A note on Gus’s death scene – some have suggested that his tie-straightening, gory demise was over-the top. Objectively, these people are probably right. But that was possibly my favourite moment of the season, and another demonstration of how perfectly the writers know what pushes the buttons of their audience. For one thing, it was preceded by that glorious spaghetti western aping walk to the nursing home (to the excellent soundtrack of the aptly named Goodbye by Apparat), then that magnificently tense scene between him and Hector – but the kicker is when Gus walks out of the room. The creators have skirted on the edge of believability when it comes to Gus as a machine, a superhero almost.
So when he walks out, the immediate reaction as a viewer (I know I’m not alone in this) was that they’d pushed it too far – there’s no way he’d survive that. But as always, the writers were way ahead of us, and we got the perfectly timed camera sweep around to reveal the spectacularly gruesome sight of Gus’s missing face (with some truly impressive CGI, easily the equal, if not better, than the Two-Face effects seen in The Dark Knight), just before he gets in one last moment of dignified restraint – the tie straightening – before collapsing out of frame.
My reaction and my housemate’s were exactly the same: “Oh my God… wait, there’s now way he could possibly survivaaAAAAAAAAAAAHHH!” And it sounds like that’s how a lot of other people reacted too. It just demonstrates what exceptional control the makers of Breaking Bad have over their material. Gus needed a memorable send-off, and did he ever get one.
This has been a remarkable season, of what is now probably my favourite non-Simpsons TV show of all time. I can see that The Wire is objectively probably better. Possibly The Sopranos, too. But for sheer visceral excitement, nothing has ever come close to Breaking Bad. Maybe nothing ever will. I’m really glad to have had the opportunity to write about it and share the experience with you all.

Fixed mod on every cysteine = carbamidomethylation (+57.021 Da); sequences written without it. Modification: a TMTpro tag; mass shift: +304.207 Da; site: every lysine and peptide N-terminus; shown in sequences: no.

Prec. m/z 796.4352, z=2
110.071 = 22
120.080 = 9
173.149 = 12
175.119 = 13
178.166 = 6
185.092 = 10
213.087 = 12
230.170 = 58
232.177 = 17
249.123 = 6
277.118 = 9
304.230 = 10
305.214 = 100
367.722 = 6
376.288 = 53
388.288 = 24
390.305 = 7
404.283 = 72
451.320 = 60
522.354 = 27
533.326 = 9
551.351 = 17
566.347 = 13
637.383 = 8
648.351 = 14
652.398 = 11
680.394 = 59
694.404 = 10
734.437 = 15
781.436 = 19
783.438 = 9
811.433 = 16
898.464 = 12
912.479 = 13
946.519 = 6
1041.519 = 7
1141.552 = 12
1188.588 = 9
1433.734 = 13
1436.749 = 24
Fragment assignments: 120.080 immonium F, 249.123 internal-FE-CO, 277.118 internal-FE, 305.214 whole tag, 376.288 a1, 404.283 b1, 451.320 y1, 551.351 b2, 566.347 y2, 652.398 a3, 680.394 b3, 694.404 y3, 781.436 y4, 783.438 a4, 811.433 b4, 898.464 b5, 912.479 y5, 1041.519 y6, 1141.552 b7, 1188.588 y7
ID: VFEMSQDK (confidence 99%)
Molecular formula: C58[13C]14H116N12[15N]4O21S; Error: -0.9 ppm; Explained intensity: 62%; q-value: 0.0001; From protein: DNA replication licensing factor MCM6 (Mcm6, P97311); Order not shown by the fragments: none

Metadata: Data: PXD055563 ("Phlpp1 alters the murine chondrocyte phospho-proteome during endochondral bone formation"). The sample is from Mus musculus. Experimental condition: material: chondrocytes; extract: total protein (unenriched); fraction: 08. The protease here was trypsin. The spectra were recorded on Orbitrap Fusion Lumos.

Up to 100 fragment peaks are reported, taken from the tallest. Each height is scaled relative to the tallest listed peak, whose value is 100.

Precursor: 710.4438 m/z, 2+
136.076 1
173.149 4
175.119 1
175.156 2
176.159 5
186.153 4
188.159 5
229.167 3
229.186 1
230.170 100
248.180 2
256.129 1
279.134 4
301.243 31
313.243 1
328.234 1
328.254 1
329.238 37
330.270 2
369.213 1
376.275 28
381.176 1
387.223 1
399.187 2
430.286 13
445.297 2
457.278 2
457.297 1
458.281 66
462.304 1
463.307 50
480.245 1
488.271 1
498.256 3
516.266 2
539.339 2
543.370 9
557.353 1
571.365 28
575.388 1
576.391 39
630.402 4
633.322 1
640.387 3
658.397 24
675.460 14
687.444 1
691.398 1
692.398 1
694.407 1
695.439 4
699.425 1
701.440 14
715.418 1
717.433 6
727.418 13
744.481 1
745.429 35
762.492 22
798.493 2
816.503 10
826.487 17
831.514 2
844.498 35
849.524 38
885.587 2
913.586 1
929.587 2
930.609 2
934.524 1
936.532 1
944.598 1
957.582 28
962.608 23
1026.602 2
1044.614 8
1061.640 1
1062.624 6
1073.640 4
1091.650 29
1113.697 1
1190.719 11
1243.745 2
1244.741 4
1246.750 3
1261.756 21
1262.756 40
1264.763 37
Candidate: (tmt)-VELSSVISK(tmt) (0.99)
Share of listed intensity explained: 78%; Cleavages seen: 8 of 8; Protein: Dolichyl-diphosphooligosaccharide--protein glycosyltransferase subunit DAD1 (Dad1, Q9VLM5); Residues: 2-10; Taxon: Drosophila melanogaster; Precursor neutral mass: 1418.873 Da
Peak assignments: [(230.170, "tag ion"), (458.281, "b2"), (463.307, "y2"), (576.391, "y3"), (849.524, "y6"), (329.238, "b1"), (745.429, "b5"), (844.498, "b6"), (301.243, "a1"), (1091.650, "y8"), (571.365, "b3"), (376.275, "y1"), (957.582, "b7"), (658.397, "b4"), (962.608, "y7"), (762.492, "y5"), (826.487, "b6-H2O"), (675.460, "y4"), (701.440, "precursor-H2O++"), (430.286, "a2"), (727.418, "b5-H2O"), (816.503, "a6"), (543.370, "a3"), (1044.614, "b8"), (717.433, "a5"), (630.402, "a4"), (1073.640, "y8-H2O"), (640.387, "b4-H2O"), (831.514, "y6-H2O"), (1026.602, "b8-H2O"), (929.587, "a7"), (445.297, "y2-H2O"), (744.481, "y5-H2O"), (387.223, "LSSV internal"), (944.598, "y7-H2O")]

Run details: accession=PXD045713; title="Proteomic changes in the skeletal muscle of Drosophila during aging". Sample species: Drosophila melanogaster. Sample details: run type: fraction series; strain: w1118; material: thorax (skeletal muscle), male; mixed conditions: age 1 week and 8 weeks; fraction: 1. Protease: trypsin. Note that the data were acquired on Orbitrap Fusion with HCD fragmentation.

So where are we left for season 5A and 5B? Well, Walt is certainly firmly entrenched in the dark side now, so there’s that. But otherwise we will start the final stretch of the series with pretty much a clean slate, and, somewhat surprisingly, there’s still a lot left to go – two eight episode mini-seasons mean that we’ve nearly a third of the entire series to look forward to.
Of course, Walt’s vanquished his enemies to the point where he could conceivably get out of the meth trade now, and make a clean break. But, even if Gus’s connections don’t come back to haunt him, or he can salvage some of his money, and Jesse has no more questions about Brock, and Skyler is cool with him blowing up a nursing home, and Hank’s satisfied he’s got his Heisenburg: we know that that’s not going to happen. Walt’s got accustomed to the criminal lifestyle now – not just accustomed, he actively enjoys it. He needs it to feel empowered. He’s become as comfortable killing his adversaries as he has been lying to his family.
A guy like that – all of a sudden he’s just going to break good?